The High Court’s striking down of part of the framework deal for the development of the Leviathan gas field would seem to have a very simple solution; if the court’s problem was that the “stability clause” was never passed into law, just author a bill that fits the promises Prime Minister Binyamin Netanyahu made to the licensees of the field, and get his coalition to pass it. Despite the fact that the government includes only 61 MKs, Netanyahu and his ministers have so far managed to pass dozens of laws. Why can’t he do that now?
The answer lies in the esoterica of the Israeli governmental system. Because of “conflicts of interest,” meaning that they have had dealings with the issues and parties involved and cannot legally cast a vote on the law, two of the essential votes needed to pass a bill – those of Finance Minister Moshe Kachlon and Interior Minister Rabbi Aryeh Deri – cannot be counted on, and as it is likely that the opposition will come out in full force to vote against a bill that would resolve the matter, it follows that Netanyahu will need to make some stark choices if he wants to push the deal through.
At issue is the so-called stability clause section of the framework deal between the government and the licensees of the Leviathan gas field, Noble Energy and Delek Drilling, which promises that the conditions of the deal – including taxes, royalties, and licensing fees – will not change for at least ten years. The Court ruled that the government had no right to lock in future governments to a deal signed now. In its decision, it gave the government a year to pass a law in the Knesset that will arrange the conditions of taxation and royalty payments for that period of time. According to the government and backers of the deal, such a clause is necessary, given the numerous changes that have been made by the government over the past three years to the deal.
The court assembly deciding the issue Sunday included five justices, and under the rules governing the High Court, decisions made under such circumstances are not subject to double jeopardy – which means that, as the court approved the other components of the framework, the only missing component is the stability clause. In a statement, Netanyahu decried the decision, saying that it “severely threatens the development of the gas reserves of the State of Israel,” and adding that the government will “seek other ways to overcome the severe damage that this curious decision has caused the Israeli economy.”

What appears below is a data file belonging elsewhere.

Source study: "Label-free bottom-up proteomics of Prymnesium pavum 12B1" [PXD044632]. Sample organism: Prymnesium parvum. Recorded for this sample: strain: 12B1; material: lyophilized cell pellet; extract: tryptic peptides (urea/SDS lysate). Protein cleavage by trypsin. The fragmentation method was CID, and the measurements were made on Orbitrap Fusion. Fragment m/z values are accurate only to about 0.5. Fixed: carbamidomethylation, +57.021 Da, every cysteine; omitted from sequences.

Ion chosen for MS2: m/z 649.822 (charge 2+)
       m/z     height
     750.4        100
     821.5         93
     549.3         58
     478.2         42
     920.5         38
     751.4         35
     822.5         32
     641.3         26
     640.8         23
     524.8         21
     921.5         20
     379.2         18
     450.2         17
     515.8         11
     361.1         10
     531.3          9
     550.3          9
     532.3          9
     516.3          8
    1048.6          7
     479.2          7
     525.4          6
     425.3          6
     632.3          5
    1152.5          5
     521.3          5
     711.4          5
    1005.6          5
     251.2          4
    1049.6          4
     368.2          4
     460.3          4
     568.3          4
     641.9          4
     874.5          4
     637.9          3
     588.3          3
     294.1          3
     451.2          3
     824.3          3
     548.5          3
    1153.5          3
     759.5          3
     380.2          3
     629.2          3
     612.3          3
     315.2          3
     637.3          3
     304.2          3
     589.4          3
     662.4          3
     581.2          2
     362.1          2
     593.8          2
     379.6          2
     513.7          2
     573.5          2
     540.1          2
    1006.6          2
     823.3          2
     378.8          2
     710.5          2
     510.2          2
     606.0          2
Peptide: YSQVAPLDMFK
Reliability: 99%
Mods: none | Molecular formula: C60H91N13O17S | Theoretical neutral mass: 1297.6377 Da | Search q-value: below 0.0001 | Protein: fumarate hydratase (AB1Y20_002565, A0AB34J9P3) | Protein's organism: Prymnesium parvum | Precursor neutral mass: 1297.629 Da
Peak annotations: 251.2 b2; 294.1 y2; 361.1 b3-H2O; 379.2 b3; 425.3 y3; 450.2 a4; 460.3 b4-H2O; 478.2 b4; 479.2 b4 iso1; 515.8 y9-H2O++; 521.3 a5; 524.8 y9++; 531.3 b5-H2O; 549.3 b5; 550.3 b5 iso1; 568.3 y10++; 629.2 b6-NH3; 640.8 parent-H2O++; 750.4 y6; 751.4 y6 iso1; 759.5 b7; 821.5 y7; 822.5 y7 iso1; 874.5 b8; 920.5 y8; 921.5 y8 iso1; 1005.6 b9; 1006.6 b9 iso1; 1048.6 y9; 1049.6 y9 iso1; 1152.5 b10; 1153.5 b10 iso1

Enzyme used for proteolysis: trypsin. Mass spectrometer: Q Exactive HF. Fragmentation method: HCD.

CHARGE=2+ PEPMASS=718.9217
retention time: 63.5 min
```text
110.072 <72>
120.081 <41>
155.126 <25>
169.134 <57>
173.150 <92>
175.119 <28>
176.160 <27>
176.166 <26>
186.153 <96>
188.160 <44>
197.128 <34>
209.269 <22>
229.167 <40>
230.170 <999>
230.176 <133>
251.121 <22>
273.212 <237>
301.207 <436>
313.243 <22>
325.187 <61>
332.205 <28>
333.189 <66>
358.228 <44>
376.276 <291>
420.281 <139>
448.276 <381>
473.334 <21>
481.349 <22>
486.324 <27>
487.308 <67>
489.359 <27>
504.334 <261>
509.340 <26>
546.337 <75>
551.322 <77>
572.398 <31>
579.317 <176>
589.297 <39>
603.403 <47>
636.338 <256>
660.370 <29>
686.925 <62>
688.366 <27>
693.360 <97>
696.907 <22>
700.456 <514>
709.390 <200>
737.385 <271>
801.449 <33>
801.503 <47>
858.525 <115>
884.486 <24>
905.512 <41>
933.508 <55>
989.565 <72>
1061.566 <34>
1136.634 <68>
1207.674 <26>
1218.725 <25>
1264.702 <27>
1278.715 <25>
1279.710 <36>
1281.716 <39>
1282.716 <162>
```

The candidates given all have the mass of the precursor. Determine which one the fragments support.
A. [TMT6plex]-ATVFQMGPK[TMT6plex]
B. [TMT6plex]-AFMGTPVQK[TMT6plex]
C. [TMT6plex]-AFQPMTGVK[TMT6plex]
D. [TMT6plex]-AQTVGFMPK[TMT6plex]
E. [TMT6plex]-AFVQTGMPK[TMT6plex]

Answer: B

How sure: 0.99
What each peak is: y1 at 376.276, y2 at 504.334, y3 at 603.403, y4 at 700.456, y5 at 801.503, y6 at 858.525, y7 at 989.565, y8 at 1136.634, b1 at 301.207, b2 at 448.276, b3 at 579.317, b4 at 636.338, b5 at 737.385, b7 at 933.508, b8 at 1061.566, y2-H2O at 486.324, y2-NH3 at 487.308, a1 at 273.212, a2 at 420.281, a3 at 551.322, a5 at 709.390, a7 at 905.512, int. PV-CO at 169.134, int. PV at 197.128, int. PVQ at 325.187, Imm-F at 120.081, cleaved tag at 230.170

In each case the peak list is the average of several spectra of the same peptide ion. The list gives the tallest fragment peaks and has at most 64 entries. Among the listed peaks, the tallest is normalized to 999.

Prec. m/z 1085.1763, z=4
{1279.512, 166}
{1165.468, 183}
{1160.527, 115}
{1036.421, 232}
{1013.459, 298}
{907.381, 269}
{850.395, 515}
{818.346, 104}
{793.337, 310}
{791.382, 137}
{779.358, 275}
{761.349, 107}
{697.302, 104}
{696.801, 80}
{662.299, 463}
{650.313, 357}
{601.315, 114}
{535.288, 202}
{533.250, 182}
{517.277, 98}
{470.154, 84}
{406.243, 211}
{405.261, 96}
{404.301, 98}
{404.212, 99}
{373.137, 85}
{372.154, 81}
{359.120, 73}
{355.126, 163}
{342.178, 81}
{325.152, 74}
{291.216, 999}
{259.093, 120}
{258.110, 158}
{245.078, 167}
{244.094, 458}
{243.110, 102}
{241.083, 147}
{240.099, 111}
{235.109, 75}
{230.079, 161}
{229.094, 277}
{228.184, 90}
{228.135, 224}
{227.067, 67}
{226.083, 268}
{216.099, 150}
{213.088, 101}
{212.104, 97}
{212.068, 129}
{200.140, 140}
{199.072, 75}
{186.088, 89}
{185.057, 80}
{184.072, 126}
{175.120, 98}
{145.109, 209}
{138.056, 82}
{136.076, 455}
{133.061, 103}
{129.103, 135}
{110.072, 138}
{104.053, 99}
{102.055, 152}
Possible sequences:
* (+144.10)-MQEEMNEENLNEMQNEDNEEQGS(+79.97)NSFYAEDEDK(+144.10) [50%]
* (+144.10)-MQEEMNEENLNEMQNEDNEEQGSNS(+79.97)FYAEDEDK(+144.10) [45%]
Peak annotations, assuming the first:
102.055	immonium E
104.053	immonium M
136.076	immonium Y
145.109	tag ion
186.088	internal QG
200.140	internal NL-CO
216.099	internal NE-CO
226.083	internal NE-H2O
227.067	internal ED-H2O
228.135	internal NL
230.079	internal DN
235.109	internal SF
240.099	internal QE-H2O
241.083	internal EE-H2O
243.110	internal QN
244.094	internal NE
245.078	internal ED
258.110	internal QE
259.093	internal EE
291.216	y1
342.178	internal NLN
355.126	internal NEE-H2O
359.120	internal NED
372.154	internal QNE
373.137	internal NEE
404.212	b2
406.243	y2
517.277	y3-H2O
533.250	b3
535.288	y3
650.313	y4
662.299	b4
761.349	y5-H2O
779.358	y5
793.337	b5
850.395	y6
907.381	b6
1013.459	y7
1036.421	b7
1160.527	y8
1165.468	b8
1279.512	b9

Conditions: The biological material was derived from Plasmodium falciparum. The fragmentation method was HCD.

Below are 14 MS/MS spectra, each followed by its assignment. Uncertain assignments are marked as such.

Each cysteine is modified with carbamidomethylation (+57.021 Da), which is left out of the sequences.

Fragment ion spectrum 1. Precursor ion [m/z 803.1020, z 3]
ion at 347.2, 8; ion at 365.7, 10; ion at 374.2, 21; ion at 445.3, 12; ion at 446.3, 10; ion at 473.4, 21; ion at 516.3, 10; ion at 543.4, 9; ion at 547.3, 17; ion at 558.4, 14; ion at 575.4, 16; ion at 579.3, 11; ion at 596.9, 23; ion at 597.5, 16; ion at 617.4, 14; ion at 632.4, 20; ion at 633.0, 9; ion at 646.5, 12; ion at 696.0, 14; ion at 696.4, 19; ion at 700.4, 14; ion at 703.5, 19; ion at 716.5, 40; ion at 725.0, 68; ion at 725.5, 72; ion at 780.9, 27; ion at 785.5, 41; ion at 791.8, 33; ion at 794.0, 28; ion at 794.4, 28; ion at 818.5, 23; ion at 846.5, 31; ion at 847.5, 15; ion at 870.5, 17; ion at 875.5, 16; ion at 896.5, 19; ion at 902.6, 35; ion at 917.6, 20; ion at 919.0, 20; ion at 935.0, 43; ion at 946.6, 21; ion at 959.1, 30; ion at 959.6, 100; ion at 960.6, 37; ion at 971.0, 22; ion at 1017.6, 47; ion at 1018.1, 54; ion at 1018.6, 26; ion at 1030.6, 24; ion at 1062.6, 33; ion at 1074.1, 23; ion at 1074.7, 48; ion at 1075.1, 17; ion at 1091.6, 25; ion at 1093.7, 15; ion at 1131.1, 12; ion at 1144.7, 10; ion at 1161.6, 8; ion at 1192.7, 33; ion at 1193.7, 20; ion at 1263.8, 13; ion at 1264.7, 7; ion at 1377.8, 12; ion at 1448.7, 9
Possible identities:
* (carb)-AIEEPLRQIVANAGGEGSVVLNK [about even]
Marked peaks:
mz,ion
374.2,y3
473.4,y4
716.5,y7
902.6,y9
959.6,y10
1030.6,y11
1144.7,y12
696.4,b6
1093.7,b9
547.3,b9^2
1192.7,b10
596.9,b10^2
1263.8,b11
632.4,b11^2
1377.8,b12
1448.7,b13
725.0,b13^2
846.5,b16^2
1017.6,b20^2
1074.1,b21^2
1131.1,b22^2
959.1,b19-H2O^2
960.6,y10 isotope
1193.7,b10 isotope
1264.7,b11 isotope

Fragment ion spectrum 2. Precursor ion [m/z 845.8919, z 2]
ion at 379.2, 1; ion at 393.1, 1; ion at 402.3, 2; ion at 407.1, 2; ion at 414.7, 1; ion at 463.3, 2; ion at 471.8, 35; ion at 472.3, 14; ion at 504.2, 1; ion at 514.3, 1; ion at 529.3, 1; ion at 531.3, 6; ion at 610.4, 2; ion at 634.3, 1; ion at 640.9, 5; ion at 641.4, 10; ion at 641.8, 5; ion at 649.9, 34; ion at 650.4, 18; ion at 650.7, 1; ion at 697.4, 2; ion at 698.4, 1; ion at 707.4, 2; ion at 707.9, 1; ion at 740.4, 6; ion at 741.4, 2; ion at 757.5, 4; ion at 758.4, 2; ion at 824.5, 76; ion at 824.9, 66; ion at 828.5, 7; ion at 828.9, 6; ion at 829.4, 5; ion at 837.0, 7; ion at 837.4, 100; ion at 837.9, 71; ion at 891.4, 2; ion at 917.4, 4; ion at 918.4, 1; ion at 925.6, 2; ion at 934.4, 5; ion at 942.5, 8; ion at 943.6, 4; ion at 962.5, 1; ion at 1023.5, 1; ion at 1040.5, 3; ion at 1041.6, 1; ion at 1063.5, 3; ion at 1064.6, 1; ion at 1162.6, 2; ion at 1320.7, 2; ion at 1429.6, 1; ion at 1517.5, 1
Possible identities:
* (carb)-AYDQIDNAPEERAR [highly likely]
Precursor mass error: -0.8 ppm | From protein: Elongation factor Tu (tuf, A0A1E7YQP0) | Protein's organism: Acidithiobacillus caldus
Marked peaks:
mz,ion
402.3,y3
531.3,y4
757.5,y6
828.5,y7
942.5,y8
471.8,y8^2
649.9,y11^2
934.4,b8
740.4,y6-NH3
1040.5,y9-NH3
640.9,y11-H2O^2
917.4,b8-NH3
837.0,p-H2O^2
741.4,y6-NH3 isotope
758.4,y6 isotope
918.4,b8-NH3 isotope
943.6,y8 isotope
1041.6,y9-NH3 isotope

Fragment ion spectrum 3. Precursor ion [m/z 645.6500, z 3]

Those “other ways,” according to a range of commentators and experts, include expanding the government – by hook or by crook. According to Israel Radio commentator Hanan Kristal, it would not be too difficult for Netanyahu to “import” votes from nongovernment member MKs by promising them something they can take credit for – funding for a project, or an assistant ministry – or at least arrange for an opposition MK to be absent on the days of the votes on a law that would provide the necessary legal arrangements for the stability clause to pass the “inspection” of the High Court.
The most likely candidates for such an “operation” would be the MKs of Yisrael Beytenu, but according to analysts, that support could come at a high price. Party head Avigdor Liberman would probably demand a government role, preferably Foreign Minister, a job he has held in the past. That could be arranged immediately; Israel’s current foreign minister is Netanyahu himself, and besides being Prime and Foreign Ministers, he is also Economy Minister and Communications Minister. According to one commentator, the appointment of Liberman as Foreign Minister would be a true “in your face” to the opposition; those who railed against the gas deal and were parties to the lawsuit that struck the deal down will now have to put up with a personality almost as hated by them as Netanyahu as a senior government minister.
There is another course the Prime Minister can take. Writing in business daily Calcalist, analyst Shaul Amstrademsky said that the ruling shows that Netanyahu, “who bet everything, has lost. He turned the gas deal into a personal project and discovered he wasn’t powerful enough to pull it off. That’s a sign that it is time for elections, and the breakup of this government.”
According to Amstrademsky and other analysts, the decision highlights the current ungovernability of Israel – the paralysis that stems from small governments, and possibly the parliamentary system itself, as well as the consequences of an unbridled power grab by the judiciary, which has declared itself the final word on everything the Knesset does.
Other issues are also pulling on the coalition, especially his attempts to recognize Reform groups as legitimate representatives of Judaism. After the Pesach break, Netanyahu will also have to deal with forming a new state budget.
His opponents “see an injured Netanyahu and smell blood. They realize he is going to have to pay a heavy political price to extricate himself from all these dilemmas, and they are going to seek to corner him.” For his own sake – as the one to write the script and lead the political process, instead of appearing to be dragged along by it – Netanyahu should think about what may be the inevitable, writes Amstrademsky.